Any childhood snaps, Dwight? Nope. School reports? Nothing. When he arrived from Tobago aged 17, he brought nothing of himself. Well then, your first game for Villa, you must have kept the programme? He just smiled, then his friend Brian Lara rang and he was on the phone for hours.

Tomorrow, when I see him, I'm going to try awfully hard to squeeze every last word, every trivial thought out of him about Barcelona. It will be a struggle, but I like to feel in 20 years' time, if I do get it all out of him, he'll be grateful to me. By then he'll be more aware of his roots, wanting to look back to where he's come from, remembering what he did in 1999.

In the end, we all become interested in our personal history. Some of us also become interested in our tribal history, even when it stretches back 2,000 years. In the end, history is all we have.

Arts and Entertainment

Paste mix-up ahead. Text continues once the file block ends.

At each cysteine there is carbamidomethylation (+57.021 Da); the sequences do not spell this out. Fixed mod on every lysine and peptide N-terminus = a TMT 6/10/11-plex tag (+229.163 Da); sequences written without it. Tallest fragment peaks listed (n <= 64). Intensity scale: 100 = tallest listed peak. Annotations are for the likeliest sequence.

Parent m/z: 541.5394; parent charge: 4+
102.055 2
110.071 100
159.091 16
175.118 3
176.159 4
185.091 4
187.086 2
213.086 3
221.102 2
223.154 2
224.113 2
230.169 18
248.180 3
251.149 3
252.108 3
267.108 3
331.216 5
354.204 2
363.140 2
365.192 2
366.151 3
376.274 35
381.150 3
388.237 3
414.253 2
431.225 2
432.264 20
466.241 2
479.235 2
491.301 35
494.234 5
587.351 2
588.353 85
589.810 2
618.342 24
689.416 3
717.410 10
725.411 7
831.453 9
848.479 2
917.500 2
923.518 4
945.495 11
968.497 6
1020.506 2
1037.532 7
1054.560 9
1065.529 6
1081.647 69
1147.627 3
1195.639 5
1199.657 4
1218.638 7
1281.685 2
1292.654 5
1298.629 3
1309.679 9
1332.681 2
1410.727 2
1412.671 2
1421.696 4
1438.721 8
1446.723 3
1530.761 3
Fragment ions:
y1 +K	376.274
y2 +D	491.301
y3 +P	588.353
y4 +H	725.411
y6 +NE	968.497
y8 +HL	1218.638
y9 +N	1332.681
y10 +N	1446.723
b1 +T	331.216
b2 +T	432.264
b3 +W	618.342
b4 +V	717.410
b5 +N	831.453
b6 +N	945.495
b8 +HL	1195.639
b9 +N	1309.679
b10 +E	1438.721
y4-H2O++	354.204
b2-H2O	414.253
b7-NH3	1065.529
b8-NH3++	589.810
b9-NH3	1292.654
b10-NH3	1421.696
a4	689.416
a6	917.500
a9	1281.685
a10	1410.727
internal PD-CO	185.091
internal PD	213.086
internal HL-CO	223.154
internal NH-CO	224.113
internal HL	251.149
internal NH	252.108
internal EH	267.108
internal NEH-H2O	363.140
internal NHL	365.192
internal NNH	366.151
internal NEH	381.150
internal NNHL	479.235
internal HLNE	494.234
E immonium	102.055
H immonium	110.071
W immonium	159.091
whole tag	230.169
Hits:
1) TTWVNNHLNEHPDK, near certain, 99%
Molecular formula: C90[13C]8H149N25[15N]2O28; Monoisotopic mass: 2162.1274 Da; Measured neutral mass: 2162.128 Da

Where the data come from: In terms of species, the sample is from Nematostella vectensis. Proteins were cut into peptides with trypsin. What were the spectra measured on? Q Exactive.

Keith from The Office ten years on

tv
Arts and Entertainment
Maisie Williams prepares to enter the House of Black and White as Arya Stark in Game of Thrones season five

tv
Arts and Entertainment
Albert Hammond Junior of The Strokes performs at the Natural History Museum on July 6, 2006 in London, England.

music
Arts and Entertainment
Howard Mollison, as played by Michael Gambon
tv review
Arts and Entertainment
Colin Firth and Geoffrey Rush in The King's Speech

The best TV shows and films coming to the service

tv
Have you tried new the Independent Digital Edition apps?
Arts and Entertainment

ebooksNow available in paperback
Arts and Entertainment

ebooks
Arts and Entertainment
Taylor Swift won Best International Solo Female (Getty)

Brits 2015
Arts and Entertainment
Shining star: Maika Monroe, with Jake Weary, in ‘It Follows’
film review
Arts and Entertainment

Brits 2015
Arts and Entertainment